The saola is an unusual, long-horned bovid which was discovered as recently as 1992. The entire range of the saola is found in a narrow area of forest on the border between Vietnam and Laos. Classified as Critically Endangered, the saola is increasingly threatened as a result of hunting, as well as habitat loss and habitat fragmentation due to the development of infrastructure within its small range.   

Titicaca water frog

Endemic to Lake Titicaca, the Titicaca water frog is the largest truly aquatic frog and can weigh up to 1 kg. While its extremely loose skin gives it a bizarre appearance, the skin is very rich in capillaries, enabling the frog to remain underwater without having to surface for air. Unfortunately, the Titicaca water frog is under great threat as a result of over-collection for human consumption.

Estuarine pipefish

Believed to be extinct in the early 1990s until being rediscovered in 1995, the estuarine pipefish is still at risk of extinction. The loss of this pipefish from the majority of its former range is thought to be due to construction of upstream dams. These developments restrict the supply of fresh water which brings with it essential nutrients required by the phytoplankton upon which the food chain depends.

 These are just a few of the species which need our help – find out more about endangered species by visiting our Endangered Species topic page.

Jemma Pealing, ARKive Researcher

Apr 27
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Endangered Species of the Week: Golden frog

Photo of golden frog on leaf

Golden frog (Mantella aurantiaca)

Species: Golden frog (Mantella aurantiaca)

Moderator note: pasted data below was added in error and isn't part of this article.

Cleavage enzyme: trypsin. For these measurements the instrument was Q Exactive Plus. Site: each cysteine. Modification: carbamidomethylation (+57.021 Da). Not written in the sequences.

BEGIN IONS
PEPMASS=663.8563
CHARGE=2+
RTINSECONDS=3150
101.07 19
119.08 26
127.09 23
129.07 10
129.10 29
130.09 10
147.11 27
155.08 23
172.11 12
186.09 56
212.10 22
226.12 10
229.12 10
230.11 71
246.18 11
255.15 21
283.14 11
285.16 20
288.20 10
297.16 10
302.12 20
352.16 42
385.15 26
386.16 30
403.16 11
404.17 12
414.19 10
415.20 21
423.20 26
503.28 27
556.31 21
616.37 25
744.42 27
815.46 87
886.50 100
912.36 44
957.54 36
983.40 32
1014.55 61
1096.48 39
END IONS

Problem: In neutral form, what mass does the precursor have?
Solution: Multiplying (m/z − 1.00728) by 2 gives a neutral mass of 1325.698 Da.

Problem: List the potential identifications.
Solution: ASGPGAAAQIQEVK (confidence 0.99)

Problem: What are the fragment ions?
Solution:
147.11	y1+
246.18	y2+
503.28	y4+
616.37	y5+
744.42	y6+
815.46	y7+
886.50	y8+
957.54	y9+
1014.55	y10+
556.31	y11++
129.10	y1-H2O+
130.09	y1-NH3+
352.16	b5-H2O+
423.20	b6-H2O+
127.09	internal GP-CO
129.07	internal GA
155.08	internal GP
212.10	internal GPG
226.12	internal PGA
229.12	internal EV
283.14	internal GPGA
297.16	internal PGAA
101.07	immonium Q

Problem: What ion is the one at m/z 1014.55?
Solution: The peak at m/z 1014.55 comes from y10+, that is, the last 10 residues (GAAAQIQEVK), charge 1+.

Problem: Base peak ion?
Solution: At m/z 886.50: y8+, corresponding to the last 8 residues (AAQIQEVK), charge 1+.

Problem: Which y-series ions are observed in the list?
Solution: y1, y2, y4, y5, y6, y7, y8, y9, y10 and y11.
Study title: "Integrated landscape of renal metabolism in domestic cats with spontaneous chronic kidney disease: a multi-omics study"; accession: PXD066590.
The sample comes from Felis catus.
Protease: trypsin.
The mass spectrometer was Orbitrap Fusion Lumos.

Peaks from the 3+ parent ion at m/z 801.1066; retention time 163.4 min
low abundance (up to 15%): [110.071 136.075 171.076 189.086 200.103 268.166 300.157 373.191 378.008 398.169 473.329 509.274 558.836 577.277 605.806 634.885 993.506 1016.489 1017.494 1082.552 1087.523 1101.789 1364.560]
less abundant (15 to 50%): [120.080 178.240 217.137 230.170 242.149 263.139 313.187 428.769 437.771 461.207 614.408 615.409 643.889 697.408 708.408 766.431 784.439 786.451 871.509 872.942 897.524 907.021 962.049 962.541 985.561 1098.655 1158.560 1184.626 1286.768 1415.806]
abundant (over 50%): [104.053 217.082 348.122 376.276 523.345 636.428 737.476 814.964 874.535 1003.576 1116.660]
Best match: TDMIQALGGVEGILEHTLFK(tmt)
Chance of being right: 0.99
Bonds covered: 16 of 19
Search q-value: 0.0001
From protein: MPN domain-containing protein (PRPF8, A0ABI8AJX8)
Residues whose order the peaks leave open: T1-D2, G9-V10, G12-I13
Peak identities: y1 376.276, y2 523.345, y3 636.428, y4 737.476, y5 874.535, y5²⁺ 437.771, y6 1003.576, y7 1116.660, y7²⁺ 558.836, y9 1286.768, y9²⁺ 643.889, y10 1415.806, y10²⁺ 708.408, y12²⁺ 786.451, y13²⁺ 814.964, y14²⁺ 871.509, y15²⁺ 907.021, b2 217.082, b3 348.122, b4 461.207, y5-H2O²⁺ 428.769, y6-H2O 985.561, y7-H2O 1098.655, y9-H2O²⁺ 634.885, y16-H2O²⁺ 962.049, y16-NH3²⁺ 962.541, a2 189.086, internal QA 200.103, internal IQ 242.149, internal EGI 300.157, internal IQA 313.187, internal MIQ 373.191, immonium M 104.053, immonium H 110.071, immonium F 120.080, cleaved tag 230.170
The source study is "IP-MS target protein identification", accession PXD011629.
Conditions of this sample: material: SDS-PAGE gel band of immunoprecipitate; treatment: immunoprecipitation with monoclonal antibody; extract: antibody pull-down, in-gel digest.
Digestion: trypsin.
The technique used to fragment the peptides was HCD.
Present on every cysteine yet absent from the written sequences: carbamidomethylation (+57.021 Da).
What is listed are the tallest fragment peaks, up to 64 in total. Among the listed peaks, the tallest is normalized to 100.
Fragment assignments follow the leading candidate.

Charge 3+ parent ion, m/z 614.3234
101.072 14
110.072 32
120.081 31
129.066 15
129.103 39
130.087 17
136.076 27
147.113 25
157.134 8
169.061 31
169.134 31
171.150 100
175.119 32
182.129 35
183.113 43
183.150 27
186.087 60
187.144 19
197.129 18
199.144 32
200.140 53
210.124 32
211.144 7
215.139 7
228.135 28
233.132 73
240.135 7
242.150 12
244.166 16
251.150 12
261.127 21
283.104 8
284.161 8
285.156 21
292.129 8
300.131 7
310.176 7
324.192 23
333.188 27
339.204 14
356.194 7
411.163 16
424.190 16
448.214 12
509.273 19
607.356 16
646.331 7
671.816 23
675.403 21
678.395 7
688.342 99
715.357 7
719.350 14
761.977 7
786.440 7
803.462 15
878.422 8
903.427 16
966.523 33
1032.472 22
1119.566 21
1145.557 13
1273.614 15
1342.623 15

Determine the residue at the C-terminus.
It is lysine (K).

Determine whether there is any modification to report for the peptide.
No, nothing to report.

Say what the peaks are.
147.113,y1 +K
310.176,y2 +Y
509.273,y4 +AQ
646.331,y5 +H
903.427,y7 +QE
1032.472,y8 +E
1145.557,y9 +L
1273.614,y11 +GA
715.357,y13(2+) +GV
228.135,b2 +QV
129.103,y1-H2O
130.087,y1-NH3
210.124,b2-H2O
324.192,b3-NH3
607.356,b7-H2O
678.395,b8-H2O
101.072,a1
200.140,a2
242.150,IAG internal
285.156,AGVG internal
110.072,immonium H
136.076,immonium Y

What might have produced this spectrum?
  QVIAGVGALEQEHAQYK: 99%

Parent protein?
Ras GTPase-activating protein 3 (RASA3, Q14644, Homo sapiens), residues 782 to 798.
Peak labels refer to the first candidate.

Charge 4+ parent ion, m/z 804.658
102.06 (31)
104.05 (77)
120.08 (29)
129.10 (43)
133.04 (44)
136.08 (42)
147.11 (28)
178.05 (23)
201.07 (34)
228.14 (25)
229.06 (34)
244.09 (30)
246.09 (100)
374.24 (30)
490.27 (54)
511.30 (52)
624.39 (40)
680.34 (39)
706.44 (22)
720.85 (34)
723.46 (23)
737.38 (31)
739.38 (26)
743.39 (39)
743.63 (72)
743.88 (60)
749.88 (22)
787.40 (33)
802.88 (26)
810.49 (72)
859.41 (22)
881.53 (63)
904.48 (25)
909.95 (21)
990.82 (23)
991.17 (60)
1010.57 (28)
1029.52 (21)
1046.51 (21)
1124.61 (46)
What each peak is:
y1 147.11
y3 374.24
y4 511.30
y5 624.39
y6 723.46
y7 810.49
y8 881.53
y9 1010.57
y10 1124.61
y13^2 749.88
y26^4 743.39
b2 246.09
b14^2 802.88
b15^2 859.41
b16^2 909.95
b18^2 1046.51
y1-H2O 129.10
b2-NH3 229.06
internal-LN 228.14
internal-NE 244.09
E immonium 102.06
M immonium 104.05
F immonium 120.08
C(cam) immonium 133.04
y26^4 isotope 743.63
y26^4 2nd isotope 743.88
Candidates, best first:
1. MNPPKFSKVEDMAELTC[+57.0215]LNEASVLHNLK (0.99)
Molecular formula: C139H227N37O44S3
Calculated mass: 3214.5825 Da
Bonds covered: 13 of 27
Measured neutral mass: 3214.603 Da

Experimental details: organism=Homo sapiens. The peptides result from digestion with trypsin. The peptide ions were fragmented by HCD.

Status: Critically Endangered (CR)

Interesting Fact: The toxins in the golden frog’s skin are obtained from its diet, and are lacking in captive-bred individuals that are fed on non-toxic prey.

The golden frog is a small, poisonous frog found only in a very small part of central-eastern Madagascar. As its name suggests, its skin is usually bright yellow, orange or red, and contrasts with its black eyes. The tips of its digits have adhesive pads. This tiny frog only grows to just over two centimetres in length, with females being slightly larger than males. It lives in damp, swampy areas of forest and breeds after the first heavy rains of the year. The golden frog lays its eggs in leaf litter, moss or under bark, and after the tadpoles hatch they either wriggle to water or are washed into pools by rain.

Its bright colouration makes the golden frog popular in the pet trade, and over-collection still occurs in some areas, although it is not yet known whether this is affecting the frog’s population. The golden frog is listed on Appendix II of CITES, which should regulate international trade in this species, and import of wild-caught individuals to the EU has been banned since 2006. A potentially more serious threat is the severe fragmentation of this species’ remaining habitat. This colourful frog is bred in captivity in a number of zoos and other institutions around the world, but it will also be vital to protect its remaining habitat if it is to survive in the wild.

Find out more about amphibian conservation at ARKive’s amphibian conservation page, Amphibian Ark and the IUCN SSC Amphibian Specialist Group.

See images of the golden frog on ARKive.

Is the golden frog your favourite species? Vote for it now in our World’s Favourite Species campaign!

Liz Shaw, ARKive Text Author

Apr 27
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Save the Frogs Day 2013

Save the Frogs DayToday marks the 5th annual ‘Save the Frogs Day’, an international event which focuses on raising awareness about the plight of the frog, encouraging conservation action and celebrating all things amphibian. In honour of this noble cause, we thought we would highlight some of our favourite weird and wonderful amphibians from around the world, and hopefully encourage you to get involved, spread the word about amphibian conservation and perhaps even host your own event. The ‘Save the Frogs’ website has some fantastic ideas for inspiration here, so what are you waiting for? Hop to it!

Titicaca water frog

Titicaca water frog photo